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Old February 16th, 2009, 09:04 AM   #1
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Problem viewing Steadicam Pilot Monitor outdoors

I have a problem viewing from the monitor outdoors. Using a hoodman may restrict viewing. I do not own a hoodman but I DIY something from some hard paper. It worked but restricted my viewing a little. How are you guys overcoming this in outdoor shoots? Should I try a hoodman?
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Old February 19th, 2009, 01:00 PM   #2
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I'm still thinking of getting video googles, I know they're wired, and that's the only thing that stops me; I use both camera flip LCD and pilot monitor, and for framing 90% those work well, but on the bright sunny day it's not as easy, so I think I'll try video glasses, I like new toys :)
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Old February 19th, 2009, 09:41 PM   #3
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I'd be interested to give the goggles a try just for the fun of it someday. I don't hold out much hope for them, however. It's amazing just how much information you require and use via peripheral vision while operating. Watching for marks, obstacles, feeling the action (rather than just seeing it) and more, are all things that would be virtually eliminated with an "in your eyes" system like goggles. All that said... I'd still like to play around with them someday.

Sean, unfortunately a sunshade is really the only reasonable option. Find a good tilt angle that works best depending on the position of the sun and the shot. I'm not sure about the monitor you currently have, but if it doesn't already have anti-glare treatment, you could try getting an anti-glare overlay for it. The only drawback to that is it cuts down slightly on brightness - would just be a matter of which produces the best final result. Bright sunlight is the main reason the greenscreen CRT monitors are still quite popular with the professional rigs. Even the best LCD's, although very close (and getting closer), can't compete.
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Old February 21st, 2009, 04:28 AM   #4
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thanks guys. I have the original steadicam pilot monitor. I am considering the Ikan HDMI monitor but I'm concerned if even changing the monitor will not solve the prob. I will try to DIY something b4 I go for a hoodman. If anyone has a photo of the 16:9 monitor with hood I would be most appreciative :)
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Old February 21st, 2009, 01:14 PM   #5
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I saw a set of these glasses Gametrailers.com - CES 2008 - My View TV Glasses by gaffyh at C.E.S. the past 2 years (the video is from 2008's show and newer/better models are available, see Myvu personal media viewer | video eyewear | iPod video glasses). They don't obstruct one's peripheral vision too much so you could use them on the move. They're not HD, by any means, but the pair I looked at gave the impression that you were looking at a screen similar in size to the average living-room wall.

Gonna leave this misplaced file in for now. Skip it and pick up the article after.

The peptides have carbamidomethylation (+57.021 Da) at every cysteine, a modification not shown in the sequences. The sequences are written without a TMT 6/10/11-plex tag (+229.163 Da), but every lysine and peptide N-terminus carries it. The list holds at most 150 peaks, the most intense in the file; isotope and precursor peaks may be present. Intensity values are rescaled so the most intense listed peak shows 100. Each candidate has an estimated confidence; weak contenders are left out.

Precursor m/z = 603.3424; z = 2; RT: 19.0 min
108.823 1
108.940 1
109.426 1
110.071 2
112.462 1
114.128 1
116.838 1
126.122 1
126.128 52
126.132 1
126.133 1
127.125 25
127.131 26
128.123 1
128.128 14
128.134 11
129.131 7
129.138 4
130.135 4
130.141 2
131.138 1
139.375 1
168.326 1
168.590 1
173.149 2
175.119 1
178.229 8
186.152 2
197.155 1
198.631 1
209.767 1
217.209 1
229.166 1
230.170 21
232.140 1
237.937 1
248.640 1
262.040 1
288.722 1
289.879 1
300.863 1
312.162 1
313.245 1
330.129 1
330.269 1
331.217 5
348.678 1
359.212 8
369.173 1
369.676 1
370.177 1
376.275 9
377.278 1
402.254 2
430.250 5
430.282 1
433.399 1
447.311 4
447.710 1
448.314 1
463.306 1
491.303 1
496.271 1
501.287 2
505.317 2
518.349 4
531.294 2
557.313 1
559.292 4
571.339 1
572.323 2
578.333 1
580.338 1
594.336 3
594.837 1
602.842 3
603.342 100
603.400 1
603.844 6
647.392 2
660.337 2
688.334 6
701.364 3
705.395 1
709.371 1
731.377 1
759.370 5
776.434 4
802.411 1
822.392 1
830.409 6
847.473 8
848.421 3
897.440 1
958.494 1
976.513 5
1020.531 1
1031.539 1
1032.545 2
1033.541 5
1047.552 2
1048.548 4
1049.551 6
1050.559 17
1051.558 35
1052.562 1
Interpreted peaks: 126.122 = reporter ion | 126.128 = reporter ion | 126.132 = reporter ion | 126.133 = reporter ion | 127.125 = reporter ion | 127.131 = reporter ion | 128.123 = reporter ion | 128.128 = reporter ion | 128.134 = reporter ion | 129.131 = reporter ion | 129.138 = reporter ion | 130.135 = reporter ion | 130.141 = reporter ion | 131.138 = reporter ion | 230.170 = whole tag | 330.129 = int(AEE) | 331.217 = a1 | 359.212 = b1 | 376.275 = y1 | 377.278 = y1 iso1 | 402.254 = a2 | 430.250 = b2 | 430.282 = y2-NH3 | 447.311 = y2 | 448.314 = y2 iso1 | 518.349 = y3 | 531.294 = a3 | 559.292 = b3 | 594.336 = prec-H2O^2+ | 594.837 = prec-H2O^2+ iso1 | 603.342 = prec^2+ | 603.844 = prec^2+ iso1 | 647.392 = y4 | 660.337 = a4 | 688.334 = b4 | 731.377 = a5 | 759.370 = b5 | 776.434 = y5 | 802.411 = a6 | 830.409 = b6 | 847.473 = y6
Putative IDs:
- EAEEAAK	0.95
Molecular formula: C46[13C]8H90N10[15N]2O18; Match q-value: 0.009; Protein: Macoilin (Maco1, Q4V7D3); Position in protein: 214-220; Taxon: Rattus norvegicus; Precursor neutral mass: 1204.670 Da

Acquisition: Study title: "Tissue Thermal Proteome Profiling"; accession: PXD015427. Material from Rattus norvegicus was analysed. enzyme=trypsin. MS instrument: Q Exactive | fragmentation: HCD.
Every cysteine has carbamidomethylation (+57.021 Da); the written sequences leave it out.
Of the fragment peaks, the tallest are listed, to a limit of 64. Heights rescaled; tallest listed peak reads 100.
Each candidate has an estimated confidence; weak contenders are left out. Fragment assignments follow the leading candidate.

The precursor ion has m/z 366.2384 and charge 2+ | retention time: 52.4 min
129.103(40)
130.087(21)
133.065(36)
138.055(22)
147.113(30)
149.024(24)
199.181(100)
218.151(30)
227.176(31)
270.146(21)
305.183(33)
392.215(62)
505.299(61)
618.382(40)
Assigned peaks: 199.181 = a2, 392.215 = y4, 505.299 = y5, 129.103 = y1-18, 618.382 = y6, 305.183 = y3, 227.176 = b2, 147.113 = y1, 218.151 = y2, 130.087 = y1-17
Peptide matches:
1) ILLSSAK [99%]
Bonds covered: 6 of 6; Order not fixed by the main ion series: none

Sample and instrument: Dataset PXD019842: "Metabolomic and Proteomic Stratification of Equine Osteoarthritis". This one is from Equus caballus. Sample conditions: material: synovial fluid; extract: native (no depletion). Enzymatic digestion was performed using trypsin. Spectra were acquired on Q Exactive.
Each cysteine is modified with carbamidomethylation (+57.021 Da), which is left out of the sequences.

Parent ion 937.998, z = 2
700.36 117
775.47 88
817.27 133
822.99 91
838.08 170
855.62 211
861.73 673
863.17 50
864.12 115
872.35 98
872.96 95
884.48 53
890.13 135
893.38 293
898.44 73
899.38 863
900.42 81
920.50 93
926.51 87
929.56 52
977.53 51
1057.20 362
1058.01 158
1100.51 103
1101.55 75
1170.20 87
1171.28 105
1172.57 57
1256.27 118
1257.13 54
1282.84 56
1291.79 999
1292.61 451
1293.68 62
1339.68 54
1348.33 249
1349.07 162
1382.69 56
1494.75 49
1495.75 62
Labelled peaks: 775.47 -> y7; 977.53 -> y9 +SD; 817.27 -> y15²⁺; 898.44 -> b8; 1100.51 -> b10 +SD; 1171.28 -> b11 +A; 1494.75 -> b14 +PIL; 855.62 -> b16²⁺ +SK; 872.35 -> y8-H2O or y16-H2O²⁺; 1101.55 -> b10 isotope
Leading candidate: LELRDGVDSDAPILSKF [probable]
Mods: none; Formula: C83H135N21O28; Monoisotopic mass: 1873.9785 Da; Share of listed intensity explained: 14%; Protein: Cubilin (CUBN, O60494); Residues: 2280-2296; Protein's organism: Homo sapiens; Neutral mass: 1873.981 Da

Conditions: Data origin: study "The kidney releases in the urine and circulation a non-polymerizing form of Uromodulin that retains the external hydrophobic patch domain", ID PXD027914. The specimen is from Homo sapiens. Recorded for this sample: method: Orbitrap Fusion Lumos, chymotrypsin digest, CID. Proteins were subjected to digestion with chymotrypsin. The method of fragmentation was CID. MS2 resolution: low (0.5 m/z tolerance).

Not sure I'd want to operate them with a Steadicam though.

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Old February 21st, 2009, 03:58 PM   #6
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Garret tried a goggle setup in the early 70's, and found it impractical. The camera is rarely point in the direction of your movement, and it's very disorienting. Your brain places you in the camera space, not real space, so you lose orientation in the real world and begin to move as if in the cameras virtual world. Not a good look.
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Old February 21st, 2009, 08:35 PM   #7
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Quote:
Originally Posted by David C. Williams View Post
Garret tried a goggle setup in the early 70's, and found it impractical.
You can watch the footage of the first Brown stabilizer (with the fiber-optic eye-piece) here:
Steadicam Forum: Chapter One
about 2/3 of the way through.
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Old February 21st, 2009, 09:45 PM   #8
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Originally Posted by David C. Williams View Post
Garret tried a goggle setup in the early 70's, and found it impractical. The camera is rarely point in the direction of your movement, and it's very disorienting. .
neither my eyes, they're almost all the time on the monitor or flip LCD, plus in the crowded place I have to watch my space and steps and that makes it even harder. With the video glasses i hope I'll be able to watch my steps and keep the frame at the same time without constant looking at the same direction with the camera; just like I do when I shoot with a live eye, I rarely look in the viewfinder or monitor, always at the large screen , which sometimes located 90 degrees from what i have to shoot, but it's easier to frame and focus for me this way.